“The reason we opted into Metro is the vision of creating a new product type in Loudoun County,” Rizer said. “It doesn’t help us to have low-rise residential and low-rise commercial around Metro. To realize the real value in it, we need to have density. We need to have tall buildings and lots of residential units and lots of office space for workers. We need an environment that is attractive for businesses and their future workforce.”
Eddie Morris grew up in Northern Virginia. For the past 20 years, he lived in the Oak Hill area of Fairfax County, what he calls “the other side of the airport from Ashburn.” Over those two decades, he’s watched the changes in Loudoun.
“Every year — the growth in Loudoun, with One Loudoun and the wineries and all these wonderful things — over time, Loudoun didn’t seem so far away anymore,” Morris said.
So in March 2019, Morris made the leap and moved to Ashburn, into a townhouse in fast-growing Brambleton. A key factor in his decision — the effect of the Silver Line on both the value of home and on his lifestyle.
“I figured that a bump in the value was already priced into the market a little bit. But I do feel as they are finishing it up, there is still some value to be had,” Morris said. “It really connects Ashburn with the rest of the DC market. I can drive five minutes, jump on the train and spend the day in Bethesda. It makes Tyson’s Corner much closer. It’s just super convenient.”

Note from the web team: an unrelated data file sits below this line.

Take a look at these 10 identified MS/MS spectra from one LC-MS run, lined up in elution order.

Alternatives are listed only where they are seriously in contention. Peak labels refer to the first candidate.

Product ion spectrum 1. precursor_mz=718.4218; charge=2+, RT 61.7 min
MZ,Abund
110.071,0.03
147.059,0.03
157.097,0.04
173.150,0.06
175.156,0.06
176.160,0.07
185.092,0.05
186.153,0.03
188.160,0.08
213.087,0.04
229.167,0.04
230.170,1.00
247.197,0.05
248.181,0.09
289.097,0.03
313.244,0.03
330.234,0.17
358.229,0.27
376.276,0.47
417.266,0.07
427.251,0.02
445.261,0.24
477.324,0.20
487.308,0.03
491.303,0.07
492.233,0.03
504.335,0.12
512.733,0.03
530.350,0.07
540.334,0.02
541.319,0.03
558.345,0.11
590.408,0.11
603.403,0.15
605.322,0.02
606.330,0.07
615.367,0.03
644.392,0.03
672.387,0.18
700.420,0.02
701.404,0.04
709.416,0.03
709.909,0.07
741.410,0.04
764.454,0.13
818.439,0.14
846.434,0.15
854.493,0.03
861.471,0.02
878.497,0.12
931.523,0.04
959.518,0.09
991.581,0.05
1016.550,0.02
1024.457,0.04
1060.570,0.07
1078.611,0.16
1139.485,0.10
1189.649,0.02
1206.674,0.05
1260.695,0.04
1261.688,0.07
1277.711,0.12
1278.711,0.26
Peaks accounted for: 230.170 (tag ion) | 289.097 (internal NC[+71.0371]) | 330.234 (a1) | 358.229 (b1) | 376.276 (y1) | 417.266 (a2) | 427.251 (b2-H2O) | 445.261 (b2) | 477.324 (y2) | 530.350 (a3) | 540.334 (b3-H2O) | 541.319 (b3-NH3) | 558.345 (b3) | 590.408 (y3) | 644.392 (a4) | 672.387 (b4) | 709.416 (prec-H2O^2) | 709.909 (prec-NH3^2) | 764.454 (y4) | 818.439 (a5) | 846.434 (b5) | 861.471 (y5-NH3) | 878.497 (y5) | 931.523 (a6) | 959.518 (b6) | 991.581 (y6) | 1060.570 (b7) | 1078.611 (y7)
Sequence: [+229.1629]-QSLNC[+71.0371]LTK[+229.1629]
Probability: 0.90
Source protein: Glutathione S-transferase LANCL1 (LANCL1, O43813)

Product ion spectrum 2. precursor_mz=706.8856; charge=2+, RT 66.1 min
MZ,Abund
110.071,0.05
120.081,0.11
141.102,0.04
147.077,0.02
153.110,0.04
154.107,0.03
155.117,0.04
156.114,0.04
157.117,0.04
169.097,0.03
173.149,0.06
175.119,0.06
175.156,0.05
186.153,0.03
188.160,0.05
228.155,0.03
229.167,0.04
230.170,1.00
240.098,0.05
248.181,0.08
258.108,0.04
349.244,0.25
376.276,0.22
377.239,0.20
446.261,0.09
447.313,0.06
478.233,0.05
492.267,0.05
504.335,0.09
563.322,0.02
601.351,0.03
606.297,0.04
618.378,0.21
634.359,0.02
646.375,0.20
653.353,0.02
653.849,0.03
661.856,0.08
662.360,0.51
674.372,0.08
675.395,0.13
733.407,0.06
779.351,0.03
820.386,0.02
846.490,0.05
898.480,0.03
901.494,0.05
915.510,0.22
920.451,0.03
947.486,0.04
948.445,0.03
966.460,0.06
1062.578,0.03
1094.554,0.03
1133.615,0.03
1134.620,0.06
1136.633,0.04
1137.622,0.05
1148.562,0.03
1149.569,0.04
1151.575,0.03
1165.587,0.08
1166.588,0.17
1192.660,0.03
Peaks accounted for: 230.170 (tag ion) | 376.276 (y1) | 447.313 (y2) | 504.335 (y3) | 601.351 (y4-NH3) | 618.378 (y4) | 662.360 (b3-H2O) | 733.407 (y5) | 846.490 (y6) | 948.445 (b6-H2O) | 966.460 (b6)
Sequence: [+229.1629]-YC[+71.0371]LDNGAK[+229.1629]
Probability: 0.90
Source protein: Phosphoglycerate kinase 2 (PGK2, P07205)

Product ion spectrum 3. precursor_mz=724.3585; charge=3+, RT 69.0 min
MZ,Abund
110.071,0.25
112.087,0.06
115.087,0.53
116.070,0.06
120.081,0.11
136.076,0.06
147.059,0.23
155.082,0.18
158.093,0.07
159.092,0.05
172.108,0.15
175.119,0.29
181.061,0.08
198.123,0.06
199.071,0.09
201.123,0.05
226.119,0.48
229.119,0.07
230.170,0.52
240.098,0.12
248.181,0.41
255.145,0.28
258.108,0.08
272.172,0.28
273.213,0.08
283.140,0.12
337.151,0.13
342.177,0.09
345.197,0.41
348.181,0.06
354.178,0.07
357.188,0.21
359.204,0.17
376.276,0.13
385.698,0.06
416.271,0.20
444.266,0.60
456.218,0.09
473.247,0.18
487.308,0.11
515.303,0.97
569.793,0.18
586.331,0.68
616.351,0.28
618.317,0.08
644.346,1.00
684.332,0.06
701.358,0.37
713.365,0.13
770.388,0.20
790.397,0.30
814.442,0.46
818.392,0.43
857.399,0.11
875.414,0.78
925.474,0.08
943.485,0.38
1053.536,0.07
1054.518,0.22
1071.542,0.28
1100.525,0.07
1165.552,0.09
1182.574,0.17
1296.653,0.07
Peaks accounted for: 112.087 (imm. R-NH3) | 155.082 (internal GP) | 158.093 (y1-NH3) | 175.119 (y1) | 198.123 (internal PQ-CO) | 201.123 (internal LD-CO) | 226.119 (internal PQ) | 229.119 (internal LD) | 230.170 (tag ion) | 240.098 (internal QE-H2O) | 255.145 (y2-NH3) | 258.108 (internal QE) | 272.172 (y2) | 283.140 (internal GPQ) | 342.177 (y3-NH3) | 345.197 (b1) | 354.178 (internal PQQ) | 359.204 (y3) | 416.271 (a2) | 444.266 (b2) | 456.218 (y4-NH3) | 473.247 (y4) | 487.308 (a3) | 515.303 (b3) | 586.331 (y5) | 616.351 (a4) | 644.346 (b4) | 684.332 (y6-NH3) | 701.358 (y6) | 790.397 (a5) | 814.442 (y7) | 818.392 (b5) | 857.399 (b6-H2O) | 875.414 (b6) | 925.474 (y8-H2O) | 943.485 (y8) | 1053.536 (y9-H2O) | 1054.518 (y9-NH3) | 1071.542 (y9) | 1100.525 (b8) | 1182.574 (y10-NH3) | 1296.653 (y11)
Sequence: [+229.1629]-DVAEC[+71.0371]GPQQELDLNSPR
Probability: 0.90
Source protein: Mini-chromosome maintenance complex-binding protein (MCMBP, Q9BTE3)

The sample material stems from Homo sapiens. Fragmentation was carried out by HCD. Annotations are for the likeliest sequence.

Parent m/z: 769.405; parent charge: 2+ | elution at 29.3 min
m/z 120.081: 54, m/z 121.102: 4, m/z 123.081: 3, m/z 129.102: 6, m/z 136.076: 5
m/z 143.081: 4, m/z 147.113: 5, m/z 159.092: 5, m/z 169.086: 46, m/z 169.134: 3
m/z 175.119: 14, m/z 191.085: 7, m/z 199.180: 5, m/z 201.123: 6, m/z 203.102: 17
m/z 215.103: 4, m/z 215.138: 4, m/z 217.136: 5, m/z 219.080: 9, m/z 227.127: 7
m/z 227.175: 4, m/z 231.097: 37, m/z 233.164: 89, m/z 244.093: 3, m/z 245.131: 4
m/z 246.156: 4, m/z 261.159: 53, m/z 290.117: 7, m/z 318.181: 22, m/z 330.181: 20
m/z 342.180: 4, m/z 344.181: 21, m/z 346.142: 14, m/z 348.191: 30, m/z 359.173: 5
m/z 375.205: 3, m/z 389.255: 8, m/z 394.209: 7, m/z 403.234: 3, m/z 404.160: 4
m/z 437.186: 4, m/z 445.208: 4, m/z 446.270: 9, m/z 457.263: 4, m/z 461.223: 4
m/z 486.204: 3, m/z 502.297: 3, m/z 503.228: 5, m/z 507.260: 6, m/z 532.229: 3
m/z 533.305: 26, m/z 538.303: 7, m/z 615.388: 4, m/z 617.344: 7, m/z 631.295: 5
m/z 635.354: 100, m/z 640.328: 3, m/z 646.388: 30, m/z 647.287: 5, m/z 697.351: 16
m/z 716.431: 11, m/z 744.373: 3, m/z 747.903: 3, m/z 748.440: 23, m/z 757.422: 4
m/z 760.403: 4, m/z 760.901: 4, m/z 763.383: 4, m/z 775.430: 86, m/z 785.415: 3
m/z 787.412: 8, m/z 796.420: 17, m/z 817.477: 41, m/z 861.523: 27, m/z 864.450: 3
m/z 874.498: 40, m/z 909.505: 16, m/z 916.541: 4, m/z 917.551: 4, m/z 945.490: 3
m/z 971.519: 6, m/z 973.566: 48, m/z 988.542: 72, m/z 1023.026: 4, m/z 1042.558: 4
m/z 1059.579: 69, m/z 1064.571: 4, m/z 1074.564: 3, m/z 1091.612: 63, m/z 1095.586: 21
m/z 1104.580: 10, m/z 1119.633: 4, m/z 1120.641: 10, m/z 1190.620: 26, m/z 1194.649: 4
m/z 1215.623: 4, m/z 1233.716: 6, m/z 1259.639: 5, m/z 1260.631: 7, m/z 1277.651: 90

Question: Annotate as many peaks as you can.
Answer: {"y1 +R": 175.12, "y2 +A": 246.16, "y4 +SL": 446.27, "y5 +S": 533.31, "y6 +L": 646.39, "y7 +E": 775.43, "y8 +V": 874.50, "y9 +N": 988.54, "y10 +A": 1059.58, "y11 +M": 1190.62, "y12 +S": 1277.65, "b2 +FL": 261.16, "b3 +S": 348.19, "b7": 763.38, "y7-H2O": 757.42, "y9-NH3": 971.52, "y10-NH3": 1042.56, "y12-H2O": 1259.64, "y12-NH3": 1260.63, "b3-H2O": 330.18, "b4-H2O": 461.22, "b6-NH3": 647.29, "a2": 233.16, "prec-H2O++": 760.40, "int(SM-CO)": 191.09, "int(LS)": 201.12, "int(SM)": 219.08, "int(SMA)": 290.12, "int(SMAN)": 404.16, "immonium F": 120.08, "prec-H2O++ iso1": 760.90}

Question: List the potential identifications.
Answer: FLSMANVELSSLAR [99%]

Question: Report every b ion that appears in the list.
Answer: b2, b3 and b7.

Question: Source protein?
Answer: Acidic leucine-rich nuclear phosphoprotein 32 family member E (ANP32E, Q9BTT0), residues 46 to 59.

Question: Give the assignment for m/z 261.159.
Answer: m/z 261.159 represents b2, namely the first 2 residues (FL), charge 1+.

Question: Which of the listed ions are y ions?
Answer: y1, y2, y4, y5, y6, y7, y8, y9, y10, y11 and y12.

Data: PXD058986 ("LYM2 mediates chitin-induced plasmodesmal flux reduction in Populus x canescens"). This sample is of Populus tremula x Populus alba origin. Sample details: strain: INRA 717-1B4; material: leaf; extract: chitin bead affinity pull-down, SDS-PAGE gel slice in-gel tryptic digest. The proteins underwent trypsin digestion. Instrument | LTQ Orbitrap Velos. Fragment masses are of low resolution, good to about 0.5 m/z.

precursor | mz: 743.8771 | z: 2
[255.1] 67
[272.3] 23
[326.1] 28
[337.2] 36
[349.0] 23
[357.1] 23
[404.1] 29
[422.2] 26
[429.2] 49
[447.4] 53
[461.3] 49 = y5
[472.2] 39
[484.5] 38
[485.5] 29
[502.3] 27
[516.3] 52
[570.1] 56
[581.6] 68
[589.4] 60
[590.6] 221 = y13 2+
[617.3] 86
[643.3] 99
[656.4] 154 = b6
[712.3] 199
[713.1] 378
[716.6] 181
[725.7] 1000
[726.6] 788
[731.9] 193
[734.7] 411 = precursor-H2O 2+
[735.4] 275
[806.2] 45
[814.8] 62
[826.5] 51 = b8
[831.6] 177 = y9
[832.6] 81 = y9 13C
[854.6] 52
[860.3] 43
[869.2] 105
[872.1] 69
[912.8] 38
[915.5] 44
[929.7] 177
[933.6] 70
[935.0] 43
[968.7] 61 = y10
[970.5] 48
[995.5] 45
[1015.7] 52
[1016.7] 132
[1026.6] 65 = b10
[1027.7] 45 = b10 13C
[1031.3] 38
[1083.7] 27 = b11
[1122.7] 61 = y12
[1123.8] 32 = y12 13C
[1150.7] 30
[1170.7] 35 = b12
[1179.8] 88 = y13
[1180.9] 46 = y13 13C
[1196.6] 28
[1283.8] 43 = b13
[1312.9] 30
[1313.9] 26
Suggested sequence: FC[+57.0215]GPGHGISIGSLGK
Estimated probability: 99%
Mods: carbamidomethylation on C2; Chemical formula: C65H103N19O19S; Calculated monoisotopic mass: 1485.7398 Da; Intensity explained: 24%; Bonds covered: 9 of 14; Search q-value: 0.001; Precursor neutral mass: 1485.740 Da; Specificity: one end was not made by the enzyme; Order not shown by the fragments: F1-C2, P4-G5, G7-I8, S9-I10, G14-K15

For years now, just about everyone who has bought a home in Ashburn has speculated, pontificated and prayed about the effect the Metro would have on home values. The basic gist — being near a mass transit facility with easy access to the greater D.C. area would make already desirable Ashburn even more desirable, giving home values a nice bump.
Is this dream a reality? It appears the answer is yes.
A study by the National Association of Realtors of homes sold between 2012 and 2016 found that the price of homes in areas served by mass transit were up to 24 percent higher than those in areas with no such service.
On top of that, the study also found that homeowners in those areas saw annual transportation savings ranging from $2,500 to $4,400 for a typical household.
Kelly Ettrich is an Ashburn-based Realtor with Century 21 Redwood. She said interest in the Metro has been high among buyers and sellers for years now.